Acting on the lessons others have learned will help make managing lockdown easier this time around. So, based on our insights from our clients and our own experience, here are our suggestions for what to keep, and what to avoid, when your employees are working remotely.

What to keep

  • Understanding and supporting your team members’ whole lives

One of the more surprising outcomes from the first lockdown was that the explosion in remote working brought people’s home lives out into the open. For some managers, who didn’t know about the responsibilities their employees had outside work, this provided real insight into their team members’ lives. And both sides reported that people felt more supported as a result.

It’s worth noting that in the interim months, some people’s personal and financial situations may have changed for the worse; and with figures suggesting 1 in 50 people have the virus, sick leave will be on the increase. So regular check-ins will be important; it shouldn’t be a one-off.

  • Being flexible about home working patterns

Following on from the above, the employers who managed their teams most successfully in the first lockdown were those who realised that a 9-5 set-up wasn’t practical, and made it possible for their employees to work to a schedule that matched their responsibilities.

At a simple level, this meant things like scheduling meetings after 10am, so that parents could set their children off on their studies, or creating a timesheet code for non-work responsibilities for those who record their time (and encouraging them to use it). Some of the best examples saw employers providing additional paid carers leave, and clarifying that employees would be judged on outputs, not inputs, with active support to do so.

The risk underlying this approach is that over-diligent employees will suffer from work creep; the best employers redesigned roles that were proving too much to manage, and made it clear that switching off was both necessary and expected.

  • Maintaining morale through supportive communication

The negative impact of the pandemic on morale and mental health has been well documented, and many employees miss the interaction and creativity of the workplace when fully home-based. In the previous lockdown, the best managers and leaders put in place ways of communicating which supported team cohesion, and helped overcome physical distance.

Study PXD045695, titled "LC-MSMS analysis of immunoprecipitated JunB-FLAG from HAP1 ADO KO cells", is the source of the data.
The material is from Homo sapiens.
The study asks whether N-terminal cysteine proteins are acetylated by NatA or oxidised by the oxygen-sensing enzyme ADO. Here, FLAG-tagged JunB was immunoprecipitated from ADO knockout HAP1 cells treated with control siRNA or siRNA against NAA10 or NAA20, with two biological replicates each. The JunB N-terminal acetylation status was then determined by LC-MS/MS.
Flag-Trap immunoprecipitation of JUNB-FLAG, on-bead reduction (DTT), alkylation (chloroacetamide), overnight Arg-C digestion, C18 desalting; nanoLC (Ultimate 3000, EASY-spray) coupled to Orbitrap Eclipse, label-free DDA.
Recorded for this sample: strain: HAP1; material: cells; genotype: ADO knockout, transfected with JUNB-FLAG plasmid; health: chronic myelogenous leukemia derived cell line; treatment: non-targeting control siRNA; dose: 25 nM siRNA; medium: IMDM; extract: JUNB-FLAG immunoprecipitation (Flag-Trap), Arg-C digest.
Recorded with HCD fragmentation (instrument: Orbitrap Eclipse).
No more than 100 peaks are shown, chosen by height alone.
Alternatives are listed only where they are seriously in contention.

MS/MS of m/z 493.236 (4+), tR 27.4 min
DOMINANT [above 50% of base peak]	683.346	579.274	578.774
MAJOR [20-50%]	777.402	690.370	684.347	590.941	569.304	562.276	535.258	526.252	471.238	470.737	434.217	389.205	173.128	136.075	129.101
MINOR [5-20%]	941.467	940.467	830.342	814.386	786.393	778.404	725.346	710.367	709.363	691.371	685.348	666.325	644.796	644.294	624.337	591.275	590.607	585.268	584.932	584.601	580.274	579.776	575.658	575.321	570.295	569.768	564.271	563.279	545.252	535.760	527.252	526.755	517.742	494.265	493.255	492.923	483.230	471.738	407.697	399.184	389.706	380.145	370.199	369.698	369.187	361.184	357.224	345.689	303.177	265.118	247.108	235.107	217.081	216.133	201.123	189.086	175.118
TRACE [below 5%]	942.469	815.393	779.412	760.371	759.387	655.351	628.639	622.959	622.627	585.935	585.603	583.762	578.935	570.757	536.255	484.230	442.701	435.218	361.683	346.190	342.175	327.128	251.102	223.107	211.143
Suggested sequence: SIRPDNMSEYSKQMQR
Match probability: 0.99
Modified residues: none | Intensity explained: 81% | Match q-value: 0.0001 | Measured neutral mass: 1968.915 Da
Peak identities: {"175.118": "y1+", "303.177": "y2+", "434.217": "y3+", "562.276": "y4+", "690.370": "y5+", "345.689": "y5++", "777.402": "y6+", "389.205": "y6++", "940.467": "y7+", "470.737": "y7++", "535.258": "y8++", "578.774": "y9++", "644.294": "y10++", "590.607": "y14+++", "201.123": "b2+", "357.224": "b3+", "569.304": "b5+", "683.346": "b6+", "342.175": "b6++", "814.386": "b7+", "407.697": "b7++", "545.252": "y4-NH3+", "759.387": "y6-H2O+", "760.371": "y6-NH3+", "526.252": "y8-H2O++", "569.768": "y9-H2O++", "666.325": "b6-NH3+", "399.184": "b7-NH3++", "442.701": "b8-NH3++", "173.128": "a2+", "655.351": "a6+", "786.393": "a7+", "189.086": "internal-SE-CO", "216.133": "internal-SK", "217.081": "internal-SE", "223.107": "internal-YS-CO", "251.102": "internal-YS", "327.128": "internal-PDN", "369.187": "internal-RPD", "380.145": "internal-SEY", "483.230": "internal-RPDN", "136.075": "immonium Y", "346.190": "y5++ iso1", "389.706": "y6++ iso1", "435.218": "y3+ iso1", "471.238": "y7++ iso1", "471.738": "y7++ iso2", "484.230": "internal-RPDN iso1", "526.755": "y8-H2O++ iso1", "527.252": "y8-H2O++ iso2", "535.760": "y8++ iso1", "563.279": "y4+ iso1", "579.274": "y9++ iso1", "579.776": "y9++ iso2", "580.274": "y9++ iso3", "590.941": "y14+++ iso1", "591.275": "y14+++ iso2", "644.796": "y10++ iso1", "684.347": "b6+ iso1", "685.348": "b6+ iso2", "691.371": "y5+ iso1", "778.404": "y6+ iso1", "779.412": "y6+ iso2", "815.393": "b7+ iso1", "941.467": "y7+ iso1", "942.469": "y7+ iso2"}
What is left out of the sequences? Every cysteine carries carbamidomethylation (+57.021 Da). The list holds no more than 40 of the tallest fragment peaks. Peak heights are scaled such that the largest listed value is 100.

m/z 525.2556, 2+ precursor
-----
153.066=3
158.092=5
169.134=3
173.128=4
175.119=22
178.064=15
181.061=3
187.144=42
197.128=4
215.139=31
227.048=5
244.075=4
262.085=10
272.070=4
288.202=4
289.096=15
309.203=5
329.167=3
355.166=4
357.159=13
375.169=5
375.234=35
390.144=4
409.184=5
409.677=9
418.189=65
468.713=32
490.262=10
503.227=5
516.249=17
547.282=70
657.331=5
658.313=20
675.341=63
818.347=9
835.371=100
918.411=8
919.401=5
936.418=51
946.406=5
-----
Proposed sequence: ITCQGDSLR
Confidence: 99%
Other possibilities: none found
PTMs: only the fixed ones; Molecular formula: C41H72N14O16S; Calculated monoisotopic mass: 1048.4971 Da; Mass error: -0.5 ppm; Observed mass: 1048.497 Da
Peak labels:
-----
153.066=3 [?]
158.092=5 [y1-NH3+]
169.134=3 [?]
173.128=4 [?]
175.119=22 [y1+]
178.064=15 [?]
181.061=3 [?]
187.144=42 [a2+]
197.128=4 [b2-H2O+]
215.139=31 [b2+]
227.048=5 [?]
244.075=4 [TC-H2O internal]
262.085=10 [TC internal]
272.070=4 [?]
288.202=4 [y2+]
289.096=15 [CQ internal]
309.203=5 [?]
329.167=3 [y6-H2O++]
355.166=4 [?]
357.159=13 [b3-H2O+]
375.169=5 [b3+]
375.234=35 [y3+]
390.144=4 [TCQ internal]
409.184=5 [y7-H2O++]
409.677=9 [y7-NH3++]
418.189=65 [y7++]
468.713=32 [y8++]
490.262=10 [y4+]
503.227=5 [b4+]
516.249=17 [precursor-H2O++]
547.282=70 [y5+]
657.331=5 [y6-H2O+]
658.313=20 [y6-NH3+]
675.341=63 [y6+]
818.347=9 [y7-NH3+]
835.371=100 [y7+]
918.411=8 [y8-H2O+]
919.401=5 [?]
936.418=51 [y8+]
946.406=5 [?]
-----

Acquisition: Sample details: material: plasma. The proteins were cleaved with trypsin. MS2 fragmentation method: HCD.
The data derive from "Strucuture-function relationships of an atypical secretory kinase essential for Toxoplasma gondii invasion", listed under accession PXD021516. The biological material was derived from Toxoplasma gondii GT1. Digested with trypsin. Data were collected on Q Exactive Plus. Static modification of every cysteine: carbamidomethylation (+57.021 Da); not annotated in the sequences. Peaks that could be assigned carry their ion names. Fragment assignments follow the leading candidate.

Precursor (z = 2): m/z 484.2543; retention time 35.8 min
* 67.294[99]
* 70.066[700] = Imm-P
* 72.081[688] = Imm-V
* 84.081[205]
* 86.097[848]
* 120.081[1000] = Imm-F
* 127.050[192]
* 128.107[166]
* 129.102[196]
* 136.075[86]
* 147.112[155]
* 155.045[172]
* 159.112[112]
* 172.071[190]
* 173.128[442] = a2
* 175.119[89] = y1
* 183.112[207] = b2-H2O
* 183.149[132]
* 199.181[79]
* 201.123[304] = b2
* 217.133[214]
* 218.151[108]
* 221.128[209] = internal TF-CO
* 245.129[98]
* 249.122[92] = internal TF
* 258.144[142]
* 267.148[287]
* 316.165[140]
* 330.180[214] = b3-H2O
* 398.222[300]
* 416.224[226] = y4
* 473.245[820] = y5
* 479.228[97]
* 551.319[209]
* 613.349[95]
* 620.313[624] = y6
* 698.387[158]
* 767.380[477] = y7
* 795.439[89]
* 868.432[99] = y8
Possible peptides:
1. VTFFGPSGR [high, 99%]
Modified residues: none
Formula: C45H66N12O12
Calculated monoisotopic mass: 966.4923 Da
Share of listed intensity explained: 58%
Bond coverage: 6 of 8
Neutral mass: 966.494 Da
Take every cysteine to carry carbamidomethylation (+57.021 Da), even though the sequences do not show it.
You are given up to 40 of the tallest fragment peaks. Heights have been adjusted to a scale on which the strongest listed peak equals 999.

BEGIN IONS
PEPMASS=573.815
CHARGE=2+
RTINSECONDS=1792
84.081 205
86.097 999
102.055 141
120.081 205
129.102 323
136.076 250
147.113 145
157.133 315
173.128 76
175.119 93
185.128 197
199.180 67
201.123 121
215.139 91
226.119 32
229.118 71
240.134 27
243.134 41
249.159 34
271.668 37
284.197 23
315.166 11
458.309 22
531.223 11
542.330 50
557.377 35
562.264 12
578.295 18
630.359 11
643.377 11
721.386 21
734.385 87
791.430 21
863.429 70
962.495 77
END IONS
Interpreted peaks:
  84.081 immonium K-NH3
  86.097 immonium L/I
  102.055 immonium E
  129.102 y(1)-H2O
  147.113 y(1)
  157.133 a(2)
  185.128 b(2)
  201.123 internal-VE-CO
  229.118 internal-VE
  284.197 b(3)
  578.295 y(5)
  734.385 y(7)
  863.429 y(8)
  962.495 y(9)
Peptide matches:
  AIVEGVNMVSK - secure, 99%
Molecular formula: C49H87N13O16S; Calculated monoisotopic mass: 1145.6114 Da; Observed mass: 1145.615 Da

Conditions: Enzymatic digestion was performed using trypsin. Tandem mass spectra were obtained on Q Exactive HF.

This isn’t simply a case of arranging online coffee mornings or setting up team What’s App chats, although these do have a role to play. Acknowledging the challenges created by lockdown, and asking how your team members are feeling, is an easy place to start. Encouraging regular conversations about their purpose and priorities will help them feel connected to what they are delivering and why. Training managers to identify mental health issues and signpost support is also valuable.

What to avoid

  • Overzooming and overinviting

Zoom fatigue became a real problem in the first lockdown, with some employees hopping from online call to online call, leaving little time or energy to get any actual work done. It’s recognised that video meetings are more exhausting than face to face ones, and the problem was exacerbated by the fact that everyone was (in theory) available, and meeting capacity unlimited, making organisers more liberal than usual with their invites.

Among the ways our clients found to address this were to block out meeting-free days or periods of time, to set out protocols for length and invitations to meetings, and to make it clear when attendance was and wasn’t expected.

  • Not trusting teams to work independently

There’s no question that transitioning from working in close proximity to your team to managing them remotely takes a huge mindset shift. However, in the first lockdown, some dealt with this more successfully than others. Stories emerged of teams being expected to log in to an all-day Zoom call so their boss could keep an eye on them; others of companies installing tracking software on company laptops to virtually look over people’s shoulders.

As every successful manager of flexible employees knows, trust is central to a positive working relationship. Those who managed this well in the first lockdown set clear expectations for delivery, and then gave their teams space to achieve it.  For those who were struggling, our workshops were a great help.

  • Expecting to ‘go back to normal’

However long this new lockdown lasts, the consensus is that there will be no going back to the old ways of working. Employees have stated in survey after survey that they want to hang on to at least some of their flexibility, and employers have seen for themselves that there are real business benefits to offering it.

The organisations that recognise this are one step ahead. Instead of seeing this shift to more flexible working as a short-term interruption of the status quo, they’re working to develop a truly flexible culture. One that starts at the top, with inspiring leadership and role modelling, and which is brought to life by well-trained managers and on-board HR.

If you feel that you need support with managing lockdown this time around, we’re here to help. In response to the impact of the pandemic, and our clients’ requests, we’ve created the Timewise Flex-Positive programme, a four-step process that helps employers develop and implement a flexible working strategy to match the evolving workplace. If you’d like to know more, please email jo.basu@timewise.co.uk.

In the meantime, on behalf of the Timewise team, I’d like to wish you all the best with the challenges that the next few months will doubtless bring.